or impotence, to the exercise of an international
police power .
54
Speak Softly, But Carry a Big Stick!
55
Panama Canal
  • Panamanian Revolution against Colombia - 1903.

Engineered and influenced by U.S. Panama Canal
Zone ceded to U.S. Construction of the canal
begins in 1904. Completed in 1914. Increased
importance of U.S. control of Caribbean
Sea. Protection of Panama Canal is vital to
defense of the U.S.
56
Japan
57
Commodore Matthew Perry Opens Up Japan 1853
58
Gentlemans Agreement 1908
  • A Japanese note agreeing to deny passports
    to laborers entering the U.S.
  • Japan recognized the U.S. right to exclude
    Japanese immigrants holding passports issued by
    other countries.
  • The U.S. government got the school board of San
    Francisco to rescind their order to segregate
    Asians in separate schools.
  • .

59
China
60
Stereotypes of the Chinese
Immigrant
Oriental Chinese Exclusion Act, 1887
61
INVOLVEMENT IN ASIA
  • China
  • Sphere of Influence
  • Countries had sole rights to trade in an area

62
The Open Door Policy
  • Secretary John Hay.
  • Give all nations equal access to trade in China.
  • Guaranteed that China would NOT be taken over by
    any one foreign power.

63
INVOLVEMENT IN ASIA
  • Open Door Policy
  • John Hay Secretary of State

64
The Open Door Policy
65
INVOLVEMENT IN ASIA
  • Open Door Policy
  • All nations would have equal trading rights in
    China

66
INVOLVEMENT IN ASIA
  • In China resentment was building
  • Fists of Righteous Harmony
  • Secret group opposed foreign intervention

67
The Boxer Rebellion 1900
  • The Peaceful Harmonious Fists.
  • 55 Days at Peking.

68
INVOLVEMENT IN ASIA
  • Became known as Boxers
  • Took diplomats hostage
  • Troops entered to stop rebellion

69
INVOLVEMENT IN ASIA
  • Rebellion was stopped and China lost no more land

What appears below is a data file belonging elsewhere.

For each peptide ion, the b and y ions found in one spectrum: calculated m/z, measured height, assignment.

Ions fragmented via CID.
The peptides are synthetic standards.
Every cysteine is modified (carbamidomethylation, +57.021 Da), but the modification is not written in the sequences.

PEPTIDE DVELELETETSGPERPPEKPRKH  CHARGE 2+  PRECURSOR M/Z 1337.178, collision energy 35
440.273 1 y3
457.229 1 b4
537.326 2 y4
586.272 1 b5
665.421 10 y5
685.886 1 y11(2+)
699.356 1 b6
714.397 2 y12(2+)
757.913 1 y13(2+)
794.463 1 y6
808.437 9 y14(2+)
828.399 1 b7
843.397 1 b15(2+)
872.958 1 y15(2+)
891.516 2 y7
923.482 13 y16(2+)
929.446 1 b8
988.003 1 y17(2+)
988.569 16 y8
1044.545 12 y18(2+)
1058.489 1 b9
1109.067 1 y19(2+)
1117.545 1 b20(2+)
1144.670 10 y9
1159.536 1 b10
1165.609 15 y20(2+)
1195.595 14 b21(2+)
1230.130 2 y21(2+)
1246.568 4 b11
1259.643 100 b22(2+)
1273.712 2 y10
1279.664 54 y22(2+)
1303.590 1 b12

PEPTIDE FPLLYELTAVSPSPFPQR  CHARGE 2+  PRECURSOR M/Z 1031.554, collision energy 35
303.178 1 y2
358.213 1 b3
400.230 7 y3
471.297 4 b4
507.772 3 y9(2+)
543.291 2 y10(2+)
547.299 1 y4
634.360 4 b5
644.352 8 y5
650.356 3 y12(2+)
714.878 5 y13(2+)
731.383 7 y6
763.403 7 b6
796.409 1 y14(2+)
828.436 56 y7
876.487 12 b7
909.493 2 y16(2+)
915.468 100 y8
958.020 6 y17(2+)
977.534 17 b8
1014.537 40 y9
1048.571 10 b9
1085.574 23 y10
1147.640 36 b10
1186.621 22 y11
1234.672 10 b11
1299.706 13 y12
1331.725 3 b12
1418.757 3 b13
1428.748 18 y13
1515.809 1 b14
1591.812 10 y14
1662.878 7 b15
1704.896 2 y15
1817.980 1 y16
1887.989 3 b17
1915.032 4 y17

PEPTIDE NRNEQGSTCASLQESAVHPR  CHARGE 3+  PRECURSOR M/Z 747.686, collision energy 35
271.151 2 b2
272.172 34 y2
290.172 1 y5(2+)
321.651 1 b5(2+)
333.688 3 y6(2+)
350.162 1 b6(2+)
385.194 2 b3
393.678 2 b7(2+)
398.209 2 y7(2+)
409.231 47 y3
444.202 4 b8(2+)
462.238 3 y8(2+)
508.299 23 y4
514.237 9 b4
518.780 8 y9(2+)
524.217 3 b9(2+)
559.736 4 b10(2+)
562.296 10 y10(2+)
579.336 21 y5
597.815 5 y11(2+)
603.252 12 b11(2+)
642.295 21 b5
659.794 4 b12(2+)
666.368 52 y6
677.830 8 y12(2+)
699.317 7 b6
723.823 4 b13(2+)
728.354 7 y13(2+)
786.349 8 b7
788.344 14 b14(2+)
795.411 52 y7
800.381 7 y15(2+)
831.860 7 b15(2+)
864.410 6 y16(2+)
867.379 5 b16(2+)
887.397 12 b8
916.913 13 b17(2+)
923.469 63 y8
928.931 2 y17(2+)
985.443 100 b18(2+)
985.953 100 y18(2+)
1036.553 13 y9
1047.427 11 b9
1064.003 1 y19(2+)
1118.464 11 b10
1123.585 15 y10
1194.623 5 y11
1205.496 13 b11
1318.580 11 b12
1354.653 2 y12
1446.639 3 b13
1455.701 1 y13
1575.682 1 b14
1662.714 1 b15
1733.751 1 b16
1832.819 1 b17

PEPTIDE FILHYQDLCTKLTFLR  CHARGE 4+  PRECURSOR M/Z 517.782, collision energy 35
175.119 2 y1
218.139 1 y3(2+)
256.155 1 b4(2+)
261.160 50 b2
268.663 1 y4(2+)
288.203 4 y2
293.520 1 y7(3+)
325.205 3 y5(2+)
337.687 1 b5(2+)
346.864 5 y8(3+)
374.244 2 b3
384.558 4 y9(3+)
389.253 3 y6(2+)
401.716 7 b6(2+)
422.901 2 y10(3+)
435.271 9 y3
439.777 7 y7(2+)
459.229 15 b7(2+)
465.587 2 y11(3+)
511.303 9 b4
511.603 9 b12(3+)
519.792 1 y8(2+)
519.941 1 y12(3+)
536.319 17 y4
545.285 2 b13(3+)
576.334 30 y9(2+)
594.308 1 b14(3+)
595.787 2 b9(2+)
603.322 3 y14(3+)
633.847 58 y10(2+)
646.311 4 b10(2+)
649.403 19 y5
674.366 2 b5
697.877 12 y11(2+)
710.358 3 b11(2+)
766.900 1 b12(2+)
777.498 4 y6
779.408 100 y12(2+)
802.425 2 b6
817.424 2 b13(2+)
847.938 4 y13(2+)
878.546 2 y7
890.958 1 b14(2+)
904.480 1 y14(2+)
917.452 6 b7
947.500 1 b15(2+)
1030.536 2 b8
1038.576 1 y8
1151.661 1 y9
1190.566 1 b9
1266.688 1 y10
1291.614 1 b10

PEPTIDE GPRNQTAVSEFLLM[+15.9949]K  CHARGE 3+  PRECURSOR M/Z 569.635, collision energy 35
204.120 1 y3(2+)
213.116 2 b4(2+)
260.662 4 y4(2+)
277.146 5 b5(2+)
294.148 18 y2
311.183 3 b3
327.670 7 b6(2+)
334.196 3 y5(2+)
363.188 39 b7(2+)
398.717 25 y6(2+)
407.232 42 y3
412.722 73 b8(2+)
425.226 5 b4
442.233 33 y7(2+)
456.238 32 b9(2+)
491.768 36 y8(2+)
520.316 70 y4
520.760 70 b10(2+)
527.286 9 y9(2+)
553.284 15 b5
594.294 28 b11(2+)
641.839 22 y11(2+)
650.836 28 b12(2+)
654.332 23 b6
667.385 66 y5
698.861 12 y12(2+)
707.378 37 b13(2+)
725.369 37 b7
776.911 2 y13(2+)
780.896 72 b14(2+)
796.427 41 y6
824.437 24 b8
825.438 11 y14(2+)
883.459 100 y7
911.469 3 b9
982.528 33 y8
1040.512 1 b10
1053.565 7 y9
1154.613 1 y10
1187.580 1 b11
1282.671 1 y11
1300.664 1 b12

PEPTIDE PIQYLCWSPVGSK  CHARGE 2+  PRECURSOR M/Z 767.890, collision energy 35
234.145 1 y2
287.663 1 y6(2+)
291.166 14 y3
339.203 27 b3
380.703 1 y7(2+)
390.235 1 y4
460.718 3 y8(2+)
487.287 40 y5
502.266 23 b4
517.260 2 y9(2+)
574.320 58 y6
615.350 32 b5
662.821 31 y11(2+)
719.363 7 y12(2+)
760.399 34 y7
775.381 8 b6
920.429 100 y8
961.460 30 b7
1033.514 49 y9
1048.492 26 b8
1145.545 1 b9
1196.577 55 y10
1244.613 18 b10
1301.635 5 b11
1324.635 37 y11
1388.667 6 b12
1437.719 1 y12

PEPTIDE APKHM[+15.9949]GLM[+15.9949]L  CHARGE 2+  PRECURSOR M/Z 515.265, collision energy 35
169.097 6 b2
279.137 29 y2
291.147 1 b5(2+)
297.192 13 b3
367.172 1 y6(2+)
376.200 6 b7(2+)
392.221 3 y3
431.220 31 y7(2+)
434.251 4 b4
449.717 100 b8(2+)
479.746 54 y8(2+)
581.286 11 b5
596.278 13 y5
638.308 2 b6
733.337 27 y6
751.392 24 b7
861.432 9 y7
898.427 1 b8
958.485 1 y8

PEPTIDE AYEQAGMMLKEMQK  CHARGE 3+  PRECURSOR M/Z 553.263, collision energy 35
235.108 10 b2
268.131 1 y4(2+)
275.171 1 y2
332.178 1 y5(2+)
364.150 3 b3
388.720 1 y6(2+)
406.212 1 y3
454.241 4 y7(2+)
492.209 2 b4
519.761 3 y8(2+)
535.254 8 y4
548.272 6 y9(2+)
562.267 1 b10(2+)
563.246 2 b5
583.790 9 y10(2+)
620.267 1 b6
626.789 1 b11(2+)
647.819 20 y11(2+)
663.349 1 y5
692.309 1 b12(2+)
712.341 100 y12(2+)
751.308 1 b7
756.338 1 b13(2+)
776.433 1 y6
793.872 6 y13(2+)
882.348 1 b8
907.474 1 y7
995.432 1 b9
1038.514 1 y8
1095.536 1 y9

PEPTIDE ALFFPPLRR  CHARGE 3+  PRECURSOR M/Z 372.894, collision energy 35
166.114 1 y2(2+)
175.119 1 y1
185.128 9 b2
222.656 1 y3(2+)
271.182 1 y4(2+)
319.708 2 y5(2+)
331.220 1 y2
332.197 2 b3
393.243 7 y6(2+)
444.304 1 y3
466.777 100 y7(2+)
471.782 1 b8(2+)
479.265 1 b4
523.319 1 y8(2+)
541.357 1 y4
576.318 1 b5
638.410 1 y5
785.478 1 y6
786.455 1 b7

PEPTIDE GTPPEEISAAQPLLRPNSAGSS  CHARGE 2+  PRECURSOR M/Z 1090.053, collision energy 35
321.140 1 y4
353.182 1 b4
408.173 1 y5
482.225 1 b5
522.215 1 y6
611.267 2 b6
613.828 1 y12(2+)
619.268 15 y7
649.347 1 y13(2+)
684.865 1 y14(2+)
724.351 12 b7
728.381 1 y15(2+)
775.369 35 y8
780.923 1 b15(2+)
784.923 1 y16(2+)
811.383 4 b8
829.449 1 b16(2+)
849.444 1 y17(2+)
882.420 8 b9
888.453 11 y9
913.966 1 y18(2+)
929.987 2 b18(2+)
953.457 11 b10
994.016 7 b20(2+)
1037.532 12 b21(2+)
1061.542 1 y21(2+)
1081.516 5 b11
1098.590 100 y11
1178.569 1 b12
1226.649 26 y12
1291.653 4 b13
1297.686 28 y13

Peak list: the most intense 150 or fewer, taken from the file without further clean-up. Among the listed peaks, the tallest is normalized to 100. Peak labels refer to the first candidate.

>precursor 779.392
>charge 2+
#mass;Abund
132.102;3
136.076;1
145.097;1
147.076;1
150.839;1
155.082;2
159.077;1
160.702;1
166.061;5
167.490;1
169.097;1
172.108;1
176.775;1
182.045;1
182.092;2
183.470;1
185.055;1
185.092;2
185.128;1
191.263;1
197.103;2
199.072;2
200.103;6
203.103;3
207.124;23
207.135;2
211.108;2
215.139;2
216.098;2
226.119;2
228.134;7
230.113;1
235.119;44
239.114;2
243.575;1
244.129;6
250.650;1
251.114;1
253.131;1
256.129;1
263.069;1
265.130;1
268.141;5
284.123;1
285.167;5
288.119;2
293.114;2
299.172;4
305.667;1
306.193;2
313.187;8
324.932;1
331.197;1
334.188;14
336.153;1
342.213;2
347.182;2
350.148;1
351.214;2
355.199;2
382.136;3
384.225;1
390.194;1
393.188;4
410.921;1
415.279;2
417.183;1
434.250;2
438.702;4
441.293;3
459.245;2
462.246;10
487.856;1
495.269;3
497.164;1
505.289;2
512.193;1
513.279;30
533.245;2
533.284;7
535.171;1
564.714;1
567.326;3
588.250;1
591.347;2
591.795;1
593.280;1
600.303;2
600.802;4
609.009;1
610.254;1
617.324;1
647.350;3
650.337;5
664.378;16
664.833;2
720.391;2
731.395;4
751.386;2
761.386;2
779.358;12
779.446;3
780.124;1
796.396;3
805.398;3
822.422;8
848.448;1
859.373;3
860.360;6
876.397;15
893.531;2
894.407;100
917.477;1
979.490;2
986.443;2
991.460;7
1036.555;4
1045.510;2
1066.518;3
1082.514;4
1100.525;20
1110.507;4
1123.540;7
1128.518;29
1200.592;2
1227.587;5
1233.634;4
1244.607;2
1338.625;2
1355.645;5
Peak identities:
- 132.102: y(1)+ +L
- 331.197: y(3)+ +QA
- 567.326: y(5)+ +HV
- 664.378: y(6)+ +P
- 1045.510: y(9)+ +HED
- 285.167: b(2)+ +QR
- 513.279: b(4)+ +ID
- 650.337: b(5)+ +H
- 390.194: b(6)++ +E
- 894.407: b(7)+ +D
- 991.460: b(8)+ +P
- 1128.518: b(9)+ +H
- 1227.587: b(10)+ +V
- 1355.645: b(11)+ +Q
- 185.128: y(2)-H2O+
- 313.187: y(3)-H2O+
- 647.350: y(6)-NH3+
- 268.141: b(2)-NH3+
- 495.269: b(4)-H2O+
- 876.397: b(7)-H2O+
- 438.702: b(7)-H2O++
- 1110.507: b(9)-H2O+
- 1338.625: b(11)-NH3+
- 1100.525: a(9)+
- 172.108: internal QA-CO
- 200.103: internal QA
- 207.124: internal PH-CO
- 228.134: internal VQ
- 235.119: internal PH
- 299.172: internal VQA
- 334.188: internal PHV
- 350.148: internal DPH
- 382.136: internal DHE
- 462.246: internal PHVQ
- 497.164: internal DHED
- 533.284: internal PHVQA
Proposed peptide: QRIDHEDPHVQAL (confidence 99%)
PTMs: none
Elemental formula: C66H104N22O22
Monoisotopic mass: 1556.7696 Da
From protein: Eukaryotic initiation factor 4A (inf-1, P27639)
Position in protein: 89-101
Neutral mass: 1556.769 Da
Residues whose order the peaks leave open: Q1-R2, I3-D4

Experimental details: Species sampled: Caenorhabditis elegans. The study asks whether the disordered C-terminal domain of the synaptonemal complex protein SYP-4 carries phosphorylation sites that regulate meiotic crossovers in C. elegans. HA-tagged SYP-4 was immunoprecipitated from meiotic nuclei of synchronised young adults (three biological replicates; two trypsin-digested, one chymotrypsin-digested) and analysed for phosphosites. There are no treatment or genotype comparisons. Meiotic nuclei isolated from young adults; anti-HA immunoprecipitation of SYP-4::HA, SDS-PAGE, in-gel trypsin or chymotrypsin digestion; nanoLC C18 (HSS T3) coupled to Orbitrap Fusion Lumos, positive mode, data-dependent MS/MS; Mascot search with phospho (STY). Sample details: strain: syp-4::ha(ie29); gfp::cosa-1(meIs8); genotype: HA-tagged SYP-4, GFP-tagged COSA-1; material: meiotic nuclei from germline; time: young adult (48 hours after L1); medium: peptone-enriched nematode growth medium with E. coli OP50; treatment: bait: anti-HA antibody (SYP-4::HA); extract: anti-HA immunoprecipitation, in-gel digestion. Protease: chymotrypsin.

and the Open door Policy was in place

70
INVOLVEMENT IN ASIA
  • Two reasons why Roosevelt was interested
  • 1. Wanted to keep Open Door Policy open in China
  • 2. Japan would become to strong if they
    controlled China

71
INVOLVEMENT IN ASIA
  • Roosevelt sent the Navy around the world to show
    Americas naval strength
  • 16 Battleships became known as the
  • Great White Fleet

72
The Great White Fleet 1907
73
INVOLVEMENT IN ASIA
  • America had now become a player in the Pacific
    region

74
America as a Pacific Power
75
America's New Role
76
The Cares of a Growing Family
77
Constable of the World
78
Tafts Dollar Diplomacy
  • Improve financial opportunities for American
    businesses.
  • Use private capital to further U. S.
    interests overseas.
  • Therefore, the U.S. should create stability and
    order abroad that would best promote Americas
    commercial interests.

79
Mexico
80
The Mexican Revolution 1910s
  • Victoriano Huerta seizes control of Mexico and
    puts Madero in prison where he was murdered.
  • Venustiano Carranza, Pancho Villa, Emiliano
    Zapata, and Alvaro Obregon fought against
    Huerta.
  • The U.S. also got involved by occupying Veracruz
    and Huerta fled the country.
  • Eventually Carranza would gain power in Mexico.

81
The Mexican Revolution 1910s
Emiliano Zapata
Pancho Villa
Venustiano Carranza
Porfirio Diaz
Francisco I Madero
82
Wilsons Moral Diplomacy
  • The U. S. should be the conscience of the world.
  • Spread democracy.
  • Promote peace.
  • Condemn colonialism.

83
Searching for Banditos
General John J. Pershing with Pancho Villa in
1914.
84
U. S. Global Investments Investments in Latin
America, 1914
85
U. S. Interventions in Latin America 1898-1920s
86
Uncle Sam One of the Boys?